Assistance with personal care, like bathing, dressing, incontinence care and other activities of daily living, like feeding & medication management is provided. Activity programs in Memory Care Units vary from facility to facility but are typically designed to engage residents and stimulate interactions.  Whether it’s through arts & crafts, music therapy, gardening, pet therapy, behavioral therapy or exercise therapies, it’s important to find a memory care unit that has activities that best suit your loved ones needs, abilities and interests. Of course, the benefit of the activities not only depends on the ability and function of the resident but the availability and participation of caregiving staff to help the resident participate and get the most out of the activity. 

Most states have specific rules & regulations for Assisted Living and specifically Memory Care. Many states require caregivers in Memory Care Units to have additional training specific to Dementia and may have required staff to resident ratios, in addition to other rules & regulations.  Requirements vary state to state so it is important to check for the particular rules specific to your state.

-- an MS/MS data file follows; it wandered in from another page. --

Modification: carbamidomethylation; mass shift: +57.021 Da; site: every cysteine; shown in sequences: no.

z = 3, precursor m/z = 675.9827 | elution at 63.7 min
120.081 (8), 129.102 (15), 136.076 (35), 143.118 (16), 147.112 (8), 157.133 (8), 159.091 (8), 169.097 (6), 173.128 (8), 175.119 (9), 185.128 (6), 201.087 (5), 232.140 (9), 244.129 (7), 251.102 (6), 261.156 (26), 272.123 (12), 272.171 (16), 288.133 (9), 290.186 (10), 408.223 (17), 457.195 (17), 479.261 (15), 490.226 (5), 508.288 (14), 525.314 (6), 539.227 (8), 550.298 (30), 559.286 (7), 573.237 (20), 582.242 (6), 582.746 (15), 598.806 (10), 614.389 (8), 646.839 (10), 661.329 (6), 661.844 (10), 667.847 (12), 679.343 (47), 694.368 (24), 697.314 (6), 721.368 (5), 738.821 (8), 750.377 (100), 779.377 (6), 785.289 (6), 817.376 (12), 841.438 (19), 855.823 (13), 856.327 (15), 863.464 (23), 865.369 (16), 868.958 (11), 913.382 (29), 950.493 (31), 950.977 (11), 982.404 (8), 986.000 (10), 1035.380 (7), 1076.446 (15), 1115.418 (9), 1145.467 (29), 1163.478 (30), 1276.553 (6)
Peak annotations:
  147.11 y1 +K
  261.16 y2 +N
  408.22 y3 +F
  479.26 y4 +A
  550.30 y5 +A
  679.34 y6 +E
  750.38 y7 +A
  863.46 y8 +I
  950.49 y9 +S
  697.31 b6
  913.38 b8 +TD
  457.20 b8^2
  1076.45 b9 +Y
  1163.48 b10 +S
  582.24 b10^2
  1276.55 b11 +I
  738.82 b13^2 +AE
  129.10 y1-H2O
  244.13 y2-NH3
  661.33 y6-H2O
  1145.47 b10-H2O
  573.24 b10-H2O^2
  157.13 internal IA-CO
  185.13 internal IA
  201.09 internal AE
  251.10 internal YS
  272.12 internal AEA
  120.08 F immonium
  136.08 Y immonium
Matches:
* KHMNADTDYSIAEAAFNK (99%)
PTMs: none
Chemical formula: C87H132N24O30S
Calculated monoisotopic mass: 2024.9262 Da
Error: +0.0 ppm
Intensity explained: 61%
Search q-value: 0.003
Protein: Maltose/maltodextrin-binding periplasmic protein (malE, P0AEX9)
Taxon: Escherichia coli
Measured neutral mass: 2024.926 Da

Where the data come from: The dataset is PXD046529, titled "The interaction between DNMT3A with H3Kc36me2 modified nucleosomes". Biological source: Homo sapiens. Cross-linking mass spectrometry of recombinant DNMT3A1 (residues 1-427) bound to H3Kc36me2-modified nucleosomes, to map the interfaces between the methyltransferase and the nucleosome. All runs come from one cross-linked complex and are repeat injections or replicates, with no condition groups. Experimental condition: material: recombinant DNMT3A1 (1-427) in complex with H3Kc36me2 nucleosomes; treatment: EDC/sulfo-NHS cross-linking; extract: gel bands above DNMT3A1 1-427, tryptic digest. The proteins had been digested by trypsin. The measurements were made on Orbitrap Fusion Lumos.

Costs for Memory Care or Alzheimer’s Care can be quite expensive.  Costs typically range between $5,000 to $8,000 per month depending on the location and level of care required. Memory Care is the most expensive type of long-term care. Many of the larger memory care facilities utilize tiered or point based billing system based on specific care needs, which can significantly increase costs.  It is recommended to ask if costs are expected to rise and how costs are calculated before choosing a memory care unit.   

This glossary is NOT INTENDED to be medical advice or to be relied on for any clinical decisions.

This is an expanded glossary.  The goal is to stimulate each readers thoughts on new views on these common terms.  Our intent is for you to discuss these with MANY OTHER PROFESSIONALS.  These ideas are viewed differently depending on which professional you talk to.